Best's promotion left a void at captain, but the coaches had already nominated O'Mahony for the honour and now the 23-year-old will become Ireland's youngest captain since Brian O'Driscoll when he leads the team out at the BBVB Compass Stadium on June 8.

He looks set to play at No 8, but the true test of O'Mahony's tour will be how he connects with his team-mates and how his captaincy runs.

This may be a short tour, but it affords him a gilt-edged opportunity to connect with the coaches and the players and O'Mahony can cement his status in the Irish game by doing it well.

For, despite his obvious qualities and heroic displays, the reality for O'Mahony and all the back-rows is that they play in Ireland's most heavily populated area. Adding the leadership string to his bow would be a real bonus when the selection headaches hit Schmidt next season.


The Balbriggan tighthead was in tears as he said goodbye to the RDS on Saturday and it can't have escaped the 26-year-old that it was only when he confirmed his departure that he finally established his place at his home province.

The move back from Connacht didn't seem to work out for Hagan and, when Michael Bent was parachuted in ahead of him last November, there was little surprise that his agent started making plans. However, the prop proved his worth in the closing stages of the season as Leinster won the double and will be missed.

England-based players rarely get a look-in for Ireland, but if Hagan can see off Declan Fitzpatrick to support Mike Ross and even gain a start he can at least leave knowing that his stock has sky-rocketed in the months since his departure to London Irish on a three-year deal was confirmed.


Court was given a chance to re-establish himself in Cian Healy's absence at Murrayfield and it didn't go well. The Australian-born Ulster loosehead was under pressure from Jack McGrath for this tour until injuries to Paddy McAllister and Denis Buckley gave him another shot.

Dave Kilcoyne is the man in form and should start the Tests, meaning the 32-year-old must take every opportunity he has to prove that he played an influential part in Ulster's fine scrummaging performances and not piggy-backed on the strong work of John Afoa and Best.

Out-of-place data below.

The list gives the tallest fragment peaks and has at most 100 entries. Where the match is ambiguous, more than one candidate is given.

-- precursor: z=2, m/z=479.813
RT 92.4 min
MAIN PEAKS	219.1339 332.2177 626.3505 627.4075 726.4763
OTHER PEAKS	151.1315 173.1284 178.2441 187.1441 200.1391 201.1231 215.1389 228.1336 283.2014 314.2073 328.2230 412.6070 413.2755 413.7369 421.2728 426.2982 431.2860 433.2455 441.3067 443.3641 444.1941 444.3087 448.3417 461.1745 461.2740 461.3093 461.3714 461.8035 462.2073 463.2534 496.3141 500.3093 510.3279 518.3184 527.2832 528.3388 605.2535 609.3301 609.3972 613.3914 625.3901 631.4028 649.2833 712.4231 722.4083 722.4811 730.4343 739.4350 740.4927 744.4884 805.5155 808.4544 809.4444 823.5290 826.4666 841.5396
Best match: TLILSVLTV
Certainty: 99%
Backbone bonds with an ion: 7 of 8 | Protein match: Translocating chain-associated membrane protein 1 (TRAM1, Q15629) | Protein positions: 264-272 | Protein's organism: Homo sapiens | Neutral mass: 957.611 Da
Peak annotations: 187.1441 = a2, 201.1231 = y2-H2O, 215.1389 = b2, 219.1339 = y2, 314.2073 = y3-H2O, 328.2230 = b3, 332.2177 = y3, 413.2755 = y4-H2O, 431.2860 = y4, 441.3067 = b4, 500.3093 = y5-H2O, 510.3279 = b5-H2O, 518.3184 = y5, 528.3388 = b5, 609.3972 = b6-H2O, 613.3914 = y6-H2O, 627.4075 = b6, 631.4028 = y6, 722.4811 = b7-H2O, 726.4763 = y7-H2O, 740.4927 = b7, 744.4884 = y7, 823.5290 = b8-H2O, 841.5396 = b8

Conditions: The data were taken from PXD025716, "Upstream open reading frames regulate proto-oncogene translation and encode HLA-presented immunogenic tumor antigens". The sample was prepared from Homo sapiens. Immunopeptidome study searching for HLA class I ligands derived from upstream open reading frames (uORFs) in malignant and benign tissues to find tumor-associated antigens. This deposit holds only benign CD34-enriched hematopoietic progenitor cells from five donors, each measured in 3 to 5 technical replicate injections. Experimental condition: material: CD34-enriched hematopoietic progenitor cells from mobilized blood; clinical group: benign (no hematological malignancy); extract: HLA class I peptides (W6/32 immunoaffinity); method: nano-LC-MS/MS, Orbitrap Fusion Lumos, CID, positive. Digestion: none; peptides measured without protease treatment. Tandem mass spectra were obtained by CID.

With a new generation of exciting props breathing down his neck, time could be running out for a man who has won 23 of his 30 caps off the bench.


Cast aside by Declan Kidney after the defeat to South Africa last November, the Ulster winger had an excellent season for his club.

His hard-running style is sure to endear him to Schmidt, who values size in a backline and one wonders would his presence have been of value when Ireland's undersized wide men were being battered in the spring.

Still, there is a queue of younger men looking to take the back-three places and, given Kiss was part of the brains trust that dropped him, the 28-year-old knows that he has a chance to re-establish himself on tour.


The blindside is one of Schmidt's most trusted lieutenants but appeared, along with fellow tourist Dan Tuohy, to have fallen out of favour with Kidney after last year's humiliating 60-0 defeat to New Zealand.

It was harsh on a player who fully played his part a week earlier when Ireland pushed the All Blacks to the pin of their collar and he has bounced back with a stellar season, playing a crucial role in Leinster's double glory.

He faces competition for the No 6 jersey from Iain Henderson, but Schmidt knows him well and McLaughlin can use this tour to reclaim his place.